• Flipkart Settled For Less And Best Is Yet To Come, Claims Mohandas Pai 
  • India is poised to have over 100K startups by 2025, said the former Infosys director
  • You need two things for people to invest — fear and greed, said Pai
  • VCs agreed that the Indian innovation and startup ecosystem has matured over the past decade 

The Walmart-Flipkart deal might have been one of the biggest stories and the most iconic exit so far in India, but TV Mohandas Pai believes that better exits and more poignant stories are yet to come. This year, India will witness the biggest exists, added the former Infosys director and Aarin Capital cofounder and chairman.

In a panel discussion recounting the past decade in VC investing at IVCA Conclave, Pai was joined by Sanjay Nath, cofounder and managing partner at Blume Ventures, along with Anil Agrawal, joint secretary of Department for Promotion of Industry and Internal Trade (DPIIT); Nilesh Kothari, Managing Partner, Trifecta; Vikram Gupta, the founder and managing partner at IvyCap Ventures; and Priya Rajan, the managing director of Silicon Valley Bank. With such a robust panel, there were bound to be some memorable repartee and a sense of the bigger picture.

Pai added, “Today, we have roughly about 45,000 startups, with 11,000 of them funded, and 160 Bn in value. Since 2014, we have got $60 Bn in collective valuation, where the country now has around 35 unicorns, and 7,50,000 people are employed. Now, aspiration for 2025 is 100,000 startups, where $500 Bn dollars of value will be created, and India will have 100 unicorns and 3.2 Mn will be employed.”

For this to happen, India needs a huge amount of capital, both from Indian investors as well as foreign funds, roughly around $100 Bn to $200 Bn, Pai added.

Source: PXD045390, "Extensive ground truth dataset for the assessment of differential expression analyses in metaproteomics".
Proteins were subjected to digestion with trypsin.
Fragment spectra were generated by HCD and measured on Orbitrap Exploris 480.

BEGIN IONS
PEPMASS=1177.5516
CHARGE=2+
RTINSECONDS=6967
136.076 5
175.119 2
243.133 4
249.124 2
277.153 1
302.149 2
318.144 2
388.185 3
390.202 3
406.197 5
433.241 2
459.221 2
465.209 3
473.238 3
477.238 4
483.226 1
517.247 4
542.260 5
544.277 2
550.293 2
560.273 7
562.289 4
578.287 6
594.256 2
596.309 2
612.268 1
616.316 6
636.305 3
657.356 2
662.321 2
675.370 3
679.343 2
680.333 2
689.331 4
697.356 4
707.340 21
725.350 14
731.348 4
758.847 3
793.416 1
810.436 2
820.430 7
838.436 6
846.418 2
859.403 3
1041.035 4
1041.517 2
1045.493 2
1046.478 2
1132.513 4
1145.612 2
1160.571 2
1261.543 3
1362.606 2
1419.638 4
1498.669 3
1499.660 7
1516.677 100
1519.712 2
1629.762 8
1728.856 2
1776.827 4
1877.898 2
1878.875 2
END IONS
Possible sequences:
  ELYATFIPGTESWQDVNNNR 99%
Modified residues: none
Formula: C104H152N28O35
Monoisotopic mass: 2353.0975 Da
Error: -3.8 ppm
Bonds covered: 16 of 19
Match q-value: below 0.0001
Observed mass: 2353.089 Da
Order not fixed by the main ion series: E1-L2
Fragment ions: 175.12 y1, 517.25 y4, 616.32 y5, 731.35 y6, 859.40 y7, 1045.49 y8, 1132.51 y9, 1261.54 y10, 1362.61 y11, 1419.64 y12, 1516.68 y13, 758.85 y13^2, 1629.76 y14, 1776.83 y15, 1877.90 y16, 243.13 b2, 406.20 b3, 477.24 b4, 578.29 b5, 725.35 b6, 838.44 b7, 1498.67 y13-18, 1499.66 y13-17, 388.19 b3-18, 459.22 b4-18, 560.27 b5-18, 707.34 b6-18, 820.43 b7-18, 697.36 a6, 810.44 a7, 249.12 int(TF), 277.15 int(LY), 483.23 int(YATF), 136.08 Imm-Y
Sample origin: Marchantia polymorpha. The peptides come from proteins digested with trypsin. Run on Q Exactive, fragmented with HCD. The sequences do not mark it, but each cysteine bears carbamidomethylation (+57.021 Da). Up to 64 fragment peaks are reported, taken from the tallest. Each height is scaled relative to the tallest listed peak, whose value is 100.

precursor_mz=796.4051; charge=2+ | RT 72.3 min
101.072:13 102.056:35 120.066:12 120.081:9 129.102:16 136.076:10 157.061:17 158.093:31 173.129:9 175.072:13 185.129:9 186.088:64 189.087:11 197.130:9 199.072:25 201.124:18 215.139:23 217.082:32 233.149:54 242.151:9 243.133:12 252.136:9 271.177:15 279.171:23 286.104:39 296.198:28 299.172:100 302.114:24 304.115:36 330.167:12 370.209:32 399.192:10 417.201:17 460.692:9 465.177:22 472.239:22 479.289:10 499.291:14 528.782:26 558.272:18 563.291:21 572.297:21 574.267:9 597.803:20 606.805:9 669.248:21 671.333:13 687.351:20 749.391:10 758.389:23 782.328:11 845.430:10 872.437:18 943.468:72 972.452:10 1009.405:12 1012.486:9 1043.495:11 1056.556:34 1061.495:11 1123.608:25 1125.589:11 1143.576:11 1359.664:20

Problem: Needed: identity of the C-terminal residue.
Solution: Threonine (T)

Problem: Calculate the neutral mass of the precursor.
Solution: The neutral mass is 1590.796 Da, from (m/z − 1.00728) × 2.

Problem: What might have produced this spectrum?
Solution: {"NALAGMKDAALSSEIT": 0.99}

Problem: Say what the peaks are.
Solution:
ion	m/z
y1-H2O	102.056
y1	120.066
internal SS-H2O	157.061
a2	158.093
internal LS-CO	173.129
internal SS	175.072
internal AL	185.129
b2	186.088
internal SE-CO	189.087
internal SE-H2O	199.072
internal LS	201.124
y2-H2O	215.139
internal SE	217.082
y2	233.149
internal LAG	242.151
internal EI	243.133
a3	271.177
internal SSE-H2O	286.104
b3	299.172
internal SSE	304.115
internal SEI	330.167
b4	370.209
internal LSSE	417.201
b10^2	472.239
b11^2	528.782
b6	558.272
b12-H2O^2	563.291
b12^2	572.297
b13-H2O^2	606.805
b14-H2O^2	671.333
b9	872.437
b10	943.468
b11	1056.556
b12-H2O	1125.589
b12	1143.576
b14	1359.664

“As far as the value creation is concerned, the GDP growth at present is at $3 Tn, in the next five years $5 Tn and by 2030 it will be $10 Tn, and there is a 90% probability of this happening, and we are going to get there soon,” said Pai, optimistically.

Citing the success story of BYJU’s, Pai said that today we have 5 to 10 companies who have $50 Bn in valuation.

“Flipkart we have sold for less. Please remember: value is what a buyer gives a seller, and not the other way around” said Pai, “As investors, it is low for us because we always need more.”

“You need two things for people to invest — fear and greed,” Pai stated.

At the panel discussion, Agrawal said the startup ecosystem excites the government as India has close to 1700 companies which have developed innovative products and market-centric solutions in the areas of agriculture, healthcare, travel and space among others. “I am sure you haven’t had a chance to look at all the companies,” he added.

Kothari added that there is a young generation of promoters who are setting their business in India. The entire ecosystem is matured to a whole new level. “These days, entrepreneurs are raising funds through VCs. However, Life Insurance Corporation (LIC) which has INR 35 Lakh Cr has still not contributed to the ecosystem,” he added.

In addition to this, at the panel discussion, Gupta lauded India’s talent pool and said that the country needs to nurture more talent to boost the entire ecosystem to the next level. Priya Rajan, comparing India with the US, said that India as a market has been very supportive to both startups as well as investors.

“The USA government’s involvement has been insignificant in the last 2-3 years. Whereas, in India, the government plays an instrumental role in the startup ecosystem which helps the mindset of both entrepreneurs and investors,” she added.